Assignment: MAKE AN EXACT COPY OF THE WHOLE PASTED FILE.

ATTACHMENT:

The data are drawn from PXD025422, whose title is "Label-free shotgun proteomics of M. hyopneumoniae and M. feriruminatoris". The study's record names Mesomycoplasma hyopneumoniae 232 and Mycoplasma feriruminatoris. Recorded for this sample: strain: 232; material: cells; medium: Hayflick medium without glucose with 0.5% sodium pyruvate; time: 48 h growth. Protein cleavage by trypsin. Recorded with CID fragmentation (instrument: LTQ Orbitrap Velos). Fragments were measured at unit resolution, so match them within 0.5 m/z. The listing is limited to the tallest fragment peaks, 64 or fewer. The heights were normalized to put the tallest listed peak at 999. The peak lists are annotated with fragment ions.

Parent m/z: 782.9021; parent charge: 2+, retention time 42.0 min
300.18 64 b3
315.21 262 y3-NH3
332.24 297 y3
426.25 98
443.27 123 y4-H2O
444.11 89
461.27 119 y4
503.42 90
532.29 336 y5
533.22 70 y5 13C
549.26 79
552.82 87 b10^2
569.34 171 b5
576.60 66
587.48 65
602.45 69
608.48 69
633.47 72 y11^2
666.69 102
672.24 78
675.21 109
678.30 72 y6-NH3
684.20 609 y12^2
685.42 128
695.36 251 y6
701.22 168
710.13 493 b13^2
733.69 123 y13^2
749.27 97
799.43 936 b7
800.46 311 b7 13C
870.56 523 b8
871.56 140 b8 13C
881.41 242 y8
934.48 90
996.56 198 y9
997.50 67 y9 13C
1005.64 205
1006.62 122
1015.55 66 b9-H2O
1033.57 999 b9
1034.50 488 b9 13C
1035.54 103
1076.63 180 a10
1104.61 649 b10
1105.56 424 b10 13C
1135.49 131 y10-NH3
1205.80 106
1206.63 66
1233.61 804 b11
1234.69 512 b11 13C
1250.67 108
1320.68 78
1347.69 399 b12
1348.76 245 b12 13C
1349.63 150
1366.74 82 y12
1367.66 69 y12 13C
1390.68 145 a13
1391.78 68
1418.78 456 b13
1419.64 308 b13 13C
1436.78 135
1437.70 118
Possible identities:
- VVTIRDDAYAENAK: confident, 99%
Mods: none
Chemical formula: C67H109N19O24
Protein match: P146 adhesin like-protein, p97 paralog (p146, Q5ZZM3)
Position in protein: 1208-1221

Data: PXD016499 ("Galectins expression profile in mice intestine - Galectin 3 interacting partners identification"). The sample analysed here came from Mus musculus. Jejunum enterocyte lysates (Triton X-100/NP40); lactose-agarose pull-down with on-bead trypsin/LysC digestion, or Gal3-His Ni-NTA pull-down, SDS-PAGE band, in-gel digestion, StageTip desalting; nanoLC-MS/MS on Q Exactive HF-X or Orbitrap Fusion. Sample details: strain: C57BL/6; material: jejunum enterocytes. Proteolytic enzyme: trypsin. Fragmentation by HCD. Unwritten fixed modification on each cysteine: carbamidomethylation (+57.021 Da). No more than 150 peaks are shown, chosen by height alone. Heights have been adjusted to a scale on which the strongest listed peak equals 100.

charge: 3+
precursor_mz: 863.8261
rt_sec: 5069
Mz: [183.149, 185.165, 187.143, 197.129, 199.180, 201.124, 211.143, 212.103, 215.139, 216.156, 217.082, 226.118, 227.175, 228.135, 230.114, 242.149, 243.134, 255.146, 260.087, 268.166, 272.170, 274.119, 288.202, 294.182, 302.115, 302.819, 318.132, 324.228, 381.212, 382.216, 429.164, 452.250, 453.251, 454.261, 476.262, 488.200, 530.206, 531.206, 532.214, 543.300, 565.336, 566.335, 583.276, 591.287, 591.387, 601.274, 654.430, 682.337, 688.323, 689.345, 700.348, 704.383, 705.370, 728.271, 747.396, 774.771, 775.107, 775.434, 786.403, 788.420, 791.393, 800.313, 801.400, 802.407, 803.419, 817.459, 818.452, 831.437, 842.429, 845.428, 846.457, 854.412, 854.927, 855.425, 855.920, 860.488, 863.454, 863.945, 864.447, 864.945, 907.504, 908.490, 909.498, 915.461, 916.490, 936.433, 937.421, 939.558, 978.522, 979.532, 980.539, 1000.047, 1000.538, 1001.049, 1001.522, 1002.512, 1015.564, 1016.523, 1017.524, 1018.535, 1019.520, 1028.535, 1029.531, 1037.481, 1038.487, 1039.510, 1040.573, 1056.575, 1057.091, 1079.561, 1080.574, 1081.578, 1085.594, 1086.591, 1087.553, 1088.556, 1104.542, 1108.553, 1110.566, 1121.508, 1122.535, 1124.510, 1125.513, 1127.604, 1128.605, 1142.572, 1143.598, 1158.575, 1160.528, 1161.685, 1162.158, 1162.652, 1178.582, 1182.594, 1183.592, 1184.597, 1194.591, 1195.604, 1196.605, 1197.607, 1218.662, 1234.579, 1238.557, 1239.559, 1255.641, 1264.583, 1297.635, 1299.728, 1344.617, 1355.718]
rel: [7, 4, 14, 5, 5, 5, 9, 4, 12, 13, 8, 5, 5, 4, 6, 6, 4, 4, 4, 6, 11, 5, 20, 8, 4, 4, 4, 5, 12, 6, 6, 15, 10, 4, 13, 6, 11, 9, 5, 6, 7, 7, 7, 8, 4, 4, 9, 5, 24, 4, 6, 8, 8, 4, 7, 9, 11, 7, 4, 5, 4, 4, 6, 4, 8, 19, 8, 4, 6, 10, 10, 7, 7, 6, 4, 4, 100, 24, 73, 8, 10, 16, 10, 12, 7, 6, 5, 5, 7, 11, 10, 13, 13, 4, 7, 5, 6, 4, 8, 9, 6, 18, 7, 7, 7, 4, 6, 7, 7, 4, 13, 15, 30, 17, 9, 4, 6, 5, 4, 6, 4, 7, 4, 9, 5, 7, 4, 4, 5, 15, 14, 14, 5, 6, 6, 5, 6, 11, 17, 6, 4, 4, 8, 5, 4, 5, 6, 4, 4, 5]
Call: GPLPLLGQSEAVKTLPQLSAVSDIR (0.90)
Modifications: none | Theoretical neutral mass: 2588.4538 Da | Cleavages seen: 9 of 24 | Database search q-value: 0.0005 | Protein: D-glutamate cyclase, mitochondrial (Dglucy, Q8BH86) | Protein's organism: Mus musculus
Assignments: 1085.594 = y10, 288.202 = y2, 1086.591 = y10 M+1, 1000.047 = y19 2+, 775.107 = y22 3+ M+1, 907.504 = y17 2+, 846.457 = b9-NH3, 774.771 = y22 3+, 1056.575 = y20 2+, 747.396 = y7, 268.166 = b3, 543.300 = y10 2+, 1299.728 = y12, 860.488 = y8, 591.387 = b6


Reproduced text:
The data are drawn from PXD025422, whose title is "Label-free shotgun proteomics of M. hyopneumoniae and M. feriruminatoris". The study's record names Mesomycoplasma hyopneumoniae 232 and Mycoplasma feriruminatoris. Recorded for this sample: strain: 232; material: cells; medium: Hayflick medium without glucose with 0.5% sodium pyruvate; time: 48 h growth. Protein cleavage by trypsin. Recorded with CID fragmentation (instrument: LTQ Orbitrap Velos). Fragments were measured at unit resolution, so match them within 0.5 m/z. The listing is limited to the tallest fragment peaks, 64 or fewer. The heights were normalized to put the tallest listed peak at 999. The peak lists are annotated with fragment ions.

Parent m/z: 782.9021; parent charge: 2+, retention time 42.0 min
300.18 64 b3
315.21 262 y3-NH3
332.24 297 y3
426.25 98
443.27 123 y4-H2O
444.11 89
461.27 119 y4
503.42 90
532.29 336 y5
533.22 70 y5 13C
549.26 79
552.82 87 b10^2
569.34 171 b5
576.60 66
587.48 65
602.45 69
608.48 69
633.47 72 y11^2
666.69 102
672.24 78
675.21 109
678.30 72 y6-NH3
684.20 609 y12^2
685.42 128
695.36 251 y6
701.22 168
710.13 493 b13^2
733.69 123 y13^2
749.27 97
799.43 936 b7
800.46 311 b7 13C
870.56 523 b8
871.56 140 b8 13C
881.41 242 y8
934.48 90
996.56 198 y9
997.50 67 y9 13C
1005.64 205
1006.62 122
1015.55 66 b9-H2O
1033.57 999 b9
1034.50 488 b9 13C
1035.54 103
1076.63 180 a10
1104.61 649 b10
1105.56 424 b10 13C
1135.49 131 y10-NH3
1205.80 106
1206.63 66
1233.61 804 b11
1234.69 512 b11 13C
1250.67 108
1320.68 78
1347.69 399 b12
1348.76 245 b12 13C
1349.63 150
1366.74 82 y12
1367.66 69 y12 13C
1390.68 145 a13
1391.78 68
1418.78 456 b13
1419.64 308 b13 13C
1436.78 135
1437.70 118
Possible identities:
- VVTIRDDAYAENAK: confident, 99%
Mods: none
Chemical formula: C67H109N19O24
Protein match: P146 adhesin like-protein, p97 paralog (p146, Q5ZZM3)
Position in protein: 1208-1221

Data: PXD016499 ("Galectins expression profile in mice intestine - Galectin 3 interacting partners identification"). The sample analysed here came from Mus musculus. Jejunum enterocyte lysates (Triton X-100/NP40); lactose-agarose pull-down with on-bead trypsin/LysC digestion, or Gal3-His Ni-NTA pull-down, SDS-PAGE band, in-gel digestion, StageTip desalting; nanoLC-MS/MS on Q Exactive HF-X or Orbitrap Fusion. Sample details: strain: C57BL/6; material: jejunum enterocytes. Proteolytic enzyme: trypsin. Fragmentation by HCD. Unwritten fixed modification on each cysteine: carbamidomethylation (+57.021 Da). No more than 150 peaks are shown, chosen by height alone. Heights have been adjusted to a scale on which the strongest listed peak equals 100.

charge: 3+
precursor_mz: 863.8261
rt_sec: 5069
Mz: [183.149, 185.165, 187.143, 197.129, 199.180, 201.124, 211.143, 212.103, 215.139, 216.156, 217.082, 226.118, 227.175, 228.135, 230.114, 242.149, 243.134, 255.146, 260.087, 268.166, 272.170, 274.119, 288.202, 294.182, 302.115, 302.819, 318.132, 324.228, 381.212, 382.216, 429.164, 452.250, 453.251, 454.261, 476.262, 488.200, 530.206, 531.206, 532.214, 543.300, 565.336, 566.335, 583.276, 591.287, 591.387, 601.274, 654.430, 682.337, 688.323, 689.345, 700.348, 704.383, 705.370, 728.271, 747.396, 774.771, 775.107, 775.434, 786.403, 788.420, 791.393, 800.313, 801.400, 802.407, 803.419, 817.459, 818.452, 831.437, 842.429, 845.428, 846.457, 854.412, 854.927, 855.425, 855.920, 860.488, 863.454, 863.945, 864.447, 864.945, 907.504, 908.490, 909.498, 915.461, 916.490, 936.433, 937.421, 939.558, 978.522, 979.532, 980.539, 1000.047, 1000.538, 1001.049, 1001.522, 1002.512, 1015.564, 1016.523, 1017.524, 1018.535, 1019.520, 1028.535, 1029.531, 1037.481, 1038.487, 1039.510, 1040.573, 1056.575, 1057.091, 1079.561, 1080.574, 1081.578, 1085.594, 1086.591, 1087.553, 1088.556, 1104.542, 1108.553, 1110.566, 1121.508, 1122.535, 1124.510, 1125.513, 1127.604, 1128.605, 1142.572, 1143.598, 1158.575, 1160.528, 1161.685, 1162.158, 1162.652, 1178.582, 1182.594, 1183.592, 1184.597, 1194.591, 1195.604, 1196.605, 1197.607, 1218.662, 1234.579, 1238.557, 1239.559, 1255.641, 1264.583, 1297.635, 1299.728, 1344.617, 1355.718]
rel: [7, 4, 14, 5, 5, 5, 9, 4, 12, 13, 8, 5, 5, 4, 6, 6, 4, 4, 4, 6, 11, 5, 20, 8, 4, 4, 4, 5, 12, 6, 6, 15, 10, 4, 13, 6, 11, 9, 5, 6, 7, 7, 7, 8, 4, 4, 9, 5, 24, 4, 6, 8, 8, 4, 7, 9, 11, 7, 4, 5, 4, 4, 6, 4, 8, 19, 8, 4, 6, 10, 10, 7, 7, 6, 4, 4, 100, 24, 73, 8, 10, 16, 10, 12, 7, 6, 5, 5, 7, 11, 10, 13, 13, 4, 7, 5, 6, 4, 8, 9, 6, 18, 7, 7, 7, 4, 6, 7, 7, 4, 13, 15, 30, 17, 9, 4, 6, 5, 4, 6, 4, 7, 4, 9, 5, 7, 4, 4, 5, 15, 14, 14, 5, 6, 6, 5, 6, 11, 17, 6, 4, 4, 8, 5, 4, 5, 6, 4, 4, 5]
Call: GPLPLLGQSEAVKTLPQLSAVSDIR (0.90)
Modifications: none | Theoretical neutral mass: 2588.4538 Da | Cleavages seen: 9 of 24 | Database search q-value: 0.0005 | Protein: D-glutamate cyclase, mitochondrial (Dglucy, Q8BH86) | Protein's organism: Mus musculus
Assignments: 1085.594 = y10, 288.202 = y2, 1086.591 = y10 M+1, 1000.047 = y19 2+, 775.107 = y22 3+ M+1, 907.504 = y17 2+, 846.457 = b9-NH3, 774.771 = y22 3+, 1056.575 = y20 2+, 747.396 = y7, 268.166 = b3, 543.300 = y10 2+, 1299.728 = y12, 860.488 = y8, 591.387 = b6